Did You Know…
About Provost Moodie’s Little Troubles?
In “Provost James Moodie” Jean Barclay tells of of the “interesting and energetic” life of an early 19th Century Provost of Dunfermline, after whom Moodie Street is named. Provost Moodie achieved many things but also found himself in trouble with the Church more than once.
In “Update on Dunfermline’s Coloured Rows“, Jean Barclay provides new evidence which appears to solve the problem of the location of the long demolished Blue Row. In the mid 19th Century the Red, Black and Blue Rows were a set of streets north of the Mill Dam, mostly inhabited by workers in the textile industry.
In John Jackson and Sons, Coachbuilders, George Beattie continues his series on Dunfermline’s industrial and commercial past, this time with the history of a 20th Century firm. The article includes a fascinating selection of photographs of the staff, premises and some of the vehicles they built.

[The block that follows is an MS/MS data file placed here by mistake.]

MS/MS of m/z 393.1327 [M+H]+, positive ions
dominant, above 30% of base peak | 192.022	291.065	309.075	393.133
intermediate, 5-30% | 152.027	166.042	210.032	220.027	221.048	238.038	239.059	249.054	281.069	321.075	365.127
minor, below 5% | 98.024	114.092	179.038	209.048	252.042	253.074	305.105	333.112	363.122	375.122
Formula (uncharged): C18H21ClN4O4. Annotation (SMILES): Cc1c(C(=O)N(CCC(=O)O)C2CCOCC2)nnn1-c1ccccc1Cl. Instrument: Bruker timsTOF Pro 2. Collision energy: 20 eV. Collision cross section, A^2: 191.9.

In her article on the “Cokete Seal”, published in June, Jean Barclay described this interesting item, which is being held from being exported, due to it’s potential historic importance. A recent article in the Dunfermline Press points out some uncertainty among experts about it’s age, but lets us know the latest position from the authorities. An update can now be seen at the end of the article THE CHEQUERED HISTORY OF DUNFERMLINE`S COKETE SEAL.
In “There Was a Soldier, A Polish Soldier” George Robertson tells us the story of a Polish soldier of the Second World War who died in tragic circumstances at Middlebank, when the house was being used by the Polish Army as a Detention Centre.
Learn more about the Polish Forces in Fife at “Defend Dunfermline” Festival later this month.